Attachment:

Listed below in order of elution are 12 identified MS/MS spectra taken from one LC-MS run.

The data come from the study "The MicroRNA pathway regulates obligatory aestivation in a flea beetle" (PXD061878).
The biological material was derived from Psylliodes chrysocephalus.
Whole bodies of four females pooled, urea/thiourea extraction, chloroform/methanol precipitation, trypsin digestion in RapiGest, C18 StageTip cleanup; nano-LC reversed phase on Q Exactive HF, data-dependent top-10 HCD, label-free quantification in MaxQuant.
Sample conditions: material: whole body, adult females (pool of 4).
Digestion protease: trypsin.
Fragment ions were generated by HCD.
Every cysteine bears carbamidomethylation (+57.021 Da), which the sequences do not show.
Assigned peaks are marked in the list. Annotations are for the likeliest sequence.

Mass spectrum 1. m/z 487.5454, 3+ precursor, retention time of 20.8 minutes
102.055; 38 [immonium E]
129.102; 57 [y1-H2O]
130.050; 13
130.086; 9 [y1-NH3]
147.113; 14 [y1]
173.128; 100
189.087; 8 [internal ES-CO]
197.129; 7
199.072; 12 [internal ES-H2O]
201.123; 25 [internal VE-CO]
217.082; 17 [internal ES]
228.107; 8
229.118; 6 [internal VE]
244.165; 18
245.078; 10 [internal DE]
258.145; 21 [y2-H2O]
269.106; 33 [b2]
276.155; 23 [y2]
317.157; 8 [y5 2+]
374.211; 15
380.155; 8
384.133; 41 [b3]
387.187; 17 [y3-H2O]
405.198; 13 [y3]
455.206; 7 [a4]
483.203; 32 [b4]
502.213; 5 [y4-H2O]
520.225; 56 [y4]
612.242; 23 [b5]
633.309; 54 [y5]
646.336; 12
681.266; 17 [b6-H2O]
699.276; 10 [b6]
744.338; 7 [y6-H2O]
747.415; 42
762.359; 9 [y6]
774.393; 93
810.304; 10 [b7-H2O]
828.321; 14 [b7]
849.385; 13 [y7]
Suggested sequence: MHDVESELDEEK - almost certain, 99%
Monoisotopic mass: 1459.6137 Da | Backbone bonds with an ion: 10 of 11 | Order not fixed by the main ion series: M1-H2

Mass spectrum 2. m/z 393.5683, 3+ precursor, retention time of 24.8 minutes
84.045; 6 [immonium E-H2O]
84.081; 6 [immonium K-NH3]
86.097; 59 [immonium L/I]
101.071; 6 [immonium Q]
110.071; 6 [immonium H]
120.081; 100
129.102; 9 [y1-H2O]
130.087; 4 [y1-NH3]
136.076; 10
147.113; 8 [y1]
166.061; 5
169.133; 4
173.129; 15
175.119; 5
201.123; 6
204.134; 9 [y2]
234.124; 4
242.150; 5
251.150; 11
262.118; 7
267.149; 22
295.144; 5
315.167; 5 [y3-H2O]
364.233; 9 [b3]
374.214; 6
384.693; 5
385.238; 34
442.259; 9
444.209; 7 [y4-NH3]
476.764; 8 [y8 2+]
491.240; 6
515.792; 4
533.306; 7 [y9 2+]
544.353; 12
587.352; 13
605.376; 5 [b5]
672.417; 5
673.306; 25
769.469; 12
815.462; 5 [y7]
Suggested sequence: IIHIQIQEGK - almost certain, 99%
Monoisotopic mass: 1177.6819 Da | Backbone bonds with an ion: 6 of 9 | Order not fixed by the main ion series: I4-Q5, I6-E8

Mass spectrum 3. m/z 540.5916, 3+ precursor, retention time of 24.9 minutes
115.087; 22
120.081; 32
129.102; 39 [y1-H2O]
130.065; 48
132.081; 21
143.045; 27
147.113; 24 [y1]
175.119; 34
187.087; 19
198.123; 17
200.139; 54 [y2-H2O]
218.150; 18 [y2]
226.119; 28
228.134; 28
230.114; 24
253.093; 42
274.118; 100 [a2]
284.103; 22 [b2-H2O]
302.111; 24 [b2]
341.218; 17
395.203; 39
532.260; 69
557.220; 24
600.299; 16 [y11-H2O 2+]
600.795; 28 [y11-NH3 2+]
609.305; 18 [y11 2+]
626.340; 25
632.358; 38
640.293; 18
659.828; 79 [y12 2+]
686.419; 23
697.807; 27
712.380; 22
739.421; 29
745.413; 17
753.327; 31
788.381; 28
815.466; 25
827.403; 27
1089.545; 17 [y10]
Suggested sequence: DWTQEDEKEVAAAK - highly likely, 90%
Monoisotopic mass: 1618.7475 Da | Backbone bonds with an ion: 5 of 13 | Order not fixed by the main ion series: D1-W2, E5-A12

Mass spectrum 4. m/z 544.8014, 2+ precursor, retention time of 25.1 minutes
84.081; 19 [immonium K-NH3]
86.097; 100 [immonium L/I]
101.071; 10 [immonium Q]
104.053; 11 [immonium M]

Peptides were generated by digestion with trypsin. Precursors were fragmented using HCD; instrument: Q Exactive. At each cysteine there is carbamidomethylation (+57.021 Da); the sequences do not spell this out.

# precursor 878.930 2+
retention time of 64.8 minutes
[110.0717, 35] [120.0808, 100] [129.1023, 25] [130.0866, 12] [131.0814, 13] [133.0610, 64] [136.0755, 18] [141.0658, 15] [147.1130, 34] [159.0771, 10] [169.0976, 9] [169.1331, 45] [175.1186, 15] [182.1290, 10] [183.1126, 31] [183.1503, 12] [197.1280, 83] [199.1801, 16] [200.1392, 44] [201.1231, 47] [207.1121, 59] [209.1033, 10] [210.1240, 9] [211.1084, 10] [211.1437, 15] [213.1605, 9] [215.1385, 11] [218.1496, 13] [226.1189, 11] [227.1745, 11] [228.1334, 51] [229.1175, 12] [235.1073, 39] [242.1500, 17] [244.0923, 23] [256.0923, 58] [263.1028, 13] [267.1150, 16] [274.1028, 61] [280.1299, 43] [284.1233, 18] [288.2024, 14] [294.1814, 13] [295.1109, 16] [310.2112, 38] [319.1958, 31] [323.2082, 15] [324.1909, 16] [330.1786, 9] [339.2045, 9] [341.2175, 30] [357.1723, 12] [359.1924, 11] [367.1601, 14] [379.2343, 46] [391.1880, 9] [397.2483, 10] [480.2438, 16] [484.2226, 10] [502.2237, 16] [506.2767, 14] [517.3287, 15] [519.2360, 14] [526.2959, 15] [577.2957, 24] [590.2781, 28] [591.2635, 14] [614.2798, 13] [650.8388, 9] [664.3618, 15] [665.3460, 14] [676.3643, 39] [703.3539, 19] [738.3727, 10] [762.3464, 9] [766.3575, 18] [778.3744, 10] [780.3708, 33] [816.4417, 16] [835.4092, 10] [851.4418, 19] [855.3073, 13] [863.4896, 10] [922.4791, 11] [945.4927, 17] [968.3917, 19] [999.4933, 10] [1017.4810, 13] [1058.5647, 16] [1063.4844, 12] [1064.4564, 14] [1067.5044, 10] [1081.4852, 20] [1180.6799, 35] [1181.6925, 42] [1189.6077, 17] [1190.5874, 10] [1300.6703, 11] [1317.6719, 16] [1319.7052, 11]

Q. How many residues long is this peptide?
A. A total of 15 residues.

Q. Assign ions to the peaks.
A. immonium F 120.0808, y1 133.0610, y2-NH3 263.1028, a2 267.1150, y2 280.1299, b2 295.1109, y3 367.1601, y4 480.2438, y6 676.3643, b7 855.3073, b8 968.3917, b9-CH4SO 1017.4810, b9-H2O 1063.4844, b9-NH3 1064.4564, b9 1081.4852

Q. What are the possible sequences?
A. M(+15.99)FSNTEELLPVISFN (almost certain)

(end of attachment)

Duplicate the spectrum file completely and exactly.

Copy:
Listed below in order of elution are 12 identified MS/MS spectra taken from one LC-MS run.

The data come from the study "The MicroRNA pathway regulates obligatory aestivation in a flea beetle" (PXD061878).
The biological material was derived from Psylliodes chrysocephalus.
Whole bodies of four females pooled, urea/thiourea extraction, chloroform/methanol precipitation, trypsin digestion in RapiGest, C18 StageTip cleanup; nano-LC reversed phase on Q Exactive HF, data-dependent top-10 HCD, label-free quantification in MaxQuant.
Sample conditions: material: whole body, adult females (pool of 4).
Digestion protease: trypsin.
Fragment ions were generated by HCD.
Every cysteine bears carbamidomethylation (+57.021 Da), which the sequences do not show.
Assigned peaks are marked in the list. Annotations are for the likeliest sequence.

Mass spectrum 1. m/z 487.5454, 3+ precursor, retention time of 20.8 minutes
102.055; 38 [immonium E]
129.102; 57 [y1-H2O]
130.050; 13
130.086; 9 [y1-NH3]
147.113; 14 [y1]
173.128; 100
189.087; 8 [internal ES-CO]
197.129; 7
199.072; 12 [internal ES-H2O]
201.123; 25 [internal VE-CO]
217.082; 17 [internal ES]
228.107; 8
229.118; 6 [internal VE]
244.165; 18
245.078; 10 [internal DE]
258.145; 21 [y2-H2O]
269.106; 33 [b2]
276.155; 23 [y2]
317.157; 8 [y5 2+]
374.211; 15
380.155; 8
384.133; 41 [b3]
387.187; 17 [y3-H2O]
405.198; 13 [y3]
455.206; 7 [a4]
483.203; 32 [b4]
502.213; 5 [y4-H2O]
520.225; 56 [y4]
612.242; 23 [b5]
633.309; 54 [y5]
646.336; 12
681.266; 17 [b6-H2O]
699.276; 10 [b6]
744.338; 7 [y6-H2O]
747.415; 42
762.359; 9 [y6]
774.393; 93
810.304; 10 [b7-H2O]
828.321; 14 [b7]
849.385; 13 [y7]
Suggested sequence: MHDVESELDEEK - almost certain, 99%
Monoisotopic mass: 1459.6137 Da | Backbone bonds with an ion: 10 of 11 | Order not fixed by the main ion series: M1-H2

Mass spectrum 2. m/z 393.5683, 3+ precursor, retention time of 24.8 minutes
84.045; 6 [immonium E-H2O]
84.081; 6 [immonium K-NH3]
86.097; 59 [immonium L/I]
101.071; 6 [immonium Q]
110.071; 6 [immonium H]
120.081; 100
129.102; 9 [y1-H2O]
130.087; 4 [y1-NH3]
136.076; 10
147.113; 8 [y1]
166.061; 5
169.133; 4
173.129; 15
175.119; 5
201.123; 6
204.134; 9 [y2]
234.124; 4
242.150; 5
251.150; 11
262.118; 7
267.149; 22
295.144; 5
315.167; 5 [y3-H2O]
364.233; 9 [b3]
374.214; 6
384.693; 5
385.238; 34
442.259; 9
444.209; 7 [y4-NH3]
476.764; 8 [y8 2+]
491.240; 6
515.792; 4
533.306; 7 [y9 2+]
544.353; 12
587.352; 13
605.376; 5 [b5]
672.417; 5
673.306; 25
769.469; 12
815.462; 5 [y7]
Suggested sequence: IIHIQIQEGK - almost certain, 99%
Monoisotopic mass: 1177.6819 Da | Backbone bonds with an ion: 6 of 9 | Order not fixed by the main ion series: I4-Q5, I6-E8

Mass spectrum 3. m/z 540.5916, 3+ precursor, retention time of 24.9 minutes
115.087; 22
120.081; 32
129.102; 39 [y1-H2O]
130.065; 48
132.081; 21
143.045; 27
147.113; 24 [y1]
175.119; 34
187.087; 19
198.123; 17
200.139; 54 [y2-H2O]
218.150; 18 [y2]
226.119; 28
228.134; 28
230.114; 24
253.093; 42
274.118; 100 [a2]
284.103; 22 [b2-H2O]
302.111; 24 [b2]
341.218; 17
395.203; 39
532.260; 69
557.220; 24
600.299; 16 [y11-H2O 2+]
600.795; 28 [y11-NH3 2+]
609.305; 18 [y11 2+]
626.340; 25
632.358; 38
640.293; 18
659.828; 79 [y12 2+]
686.419; 23
697.807; 27
712.380; 22
739.421; 29
745.413; 17
753.327; 31
788.381; 28
815.466; 25
827.403; 27
1089.545; 17 [y10]
Suggested sequence: DWTQEDEKEVAAAK - highly likely, 90%
Monoisotopic mass: 1618.7475 Da | Backbone bonds with an ion: 5 of 13 | Order not fixed by the main ion series: D1-W2, E5-A12

Mass spectrum 4. m/z 544.8014, 2+ precursor, retention time of 25.1 minutes
84.081; 19 [immonium K-NH3]
86.097; 100 [immonium L/I]
101.071; 10 [immonium Q]
104.053; 11 [immonium M]

Peptides were generated by digestion with trypsin. Precursors were fragmented using HCD; instrument: Q Exactive. At each cysteine there is carbamidomethylation (+57.021 Da); the sequences do not spell this out.

# precursor 878.930 2+
retention time of 64.8 minutes
[110.0717, 35] [120.0808, 100] [129.1023, 25] [130.0866, 12] [131.0814, 13] [133.0610, 64] [136.0755, 18] [141.0658, 15] [147.1130, 34] [159.0771, 10] [169.0976, 9] [169.1331, 45] [175.1186, 15] [182.1290, 10] [183.1126, 31] [183.1503, 12] [197.1280, 83] [199.1801, 16] [200.1392, 44] [201.1231, 47] [207.1121, 59] [209.1033, 10] [210.1240, 9] [211.1084, 10] [211.1437, 15] [213.1605, 9] [215.1385, 11] [218.1496, 13] [226.1189, 11] [227.1745, 11] [228.1334, 51] [229.1175, 12] [235.1073, 39] [242.1500, 17] [244.0923, 23] [256.0923, 58] [263.1028, 13] [267.1150, 16] [274.1028, 61] [280.1299, 43] [284.1233, 18] [288.2024, 14] [294.1814, 13] [295.1109, 16] [310.2112, 38] [319.1958, 31] [323.2082, 15] [324.1909, 16] [330.1786, 9] [339.2045, 9] [341.2175, 30] [357.1723, 12] [359.1924, 11] [367.1601, 14] [379.2343, 46] [391.1880, 9] [397.2483, 10] [480.2438, 16] [484.2226, 10] [502.2237, 16] [506.2767, 14] [517.3287, 15] [519.2360, 14] [526.2959, 15] [577.2957, 24] [590.2781, 28] [591.2635, 14] [614.2798, 13] [650.8388, 9] [664.3618, 15] [665.3460, 14] [676.3643, 39] [703.3539, 19] [738.3727, 10] [762.3464, 9] [766.3575, 18] [778.3744, 10] [780.3708, 33] [816.4417, 16] [835.4092, 10] [851.4418, 19] [855.3073, 13] [863.4896, 10] [922.4791, 11] [945.4927, 17] [968.3917, 19] [999.4933, 10] [1017.4810, 13] [1058.5647, 16] [1063.4844, 12] [1064.4564, 14] [1067.5044, 10] [1081.4852, 20] [1180.6799, 35] [1181.6925, 42] [1189.6077, 17] [1190.5874, 10] [1300.6703, 11] [1317.6719, 16] [1319.7052, 11]

Q. How many residues long is this peptide?
A. A total of 15 residues.

Q. Assign ions to the peaks.
A. immonium F 120.0808, y1 133.0610, y2-NH3 263.1028, a2 267.1150, y2 280.1299, b2 295.1109, y3 367.1601, y4 480.2438, y6 676.3643, b7 855.3073, b8 968.3917, b9-CH4SO 1017.4810, b9-H2O 1063.4844, b9-NH3 1064.4564, b9 1081.4852

Q. What are the possible sequences?
A. M(+15.99)FSNTEELLPVISFN (almost certain)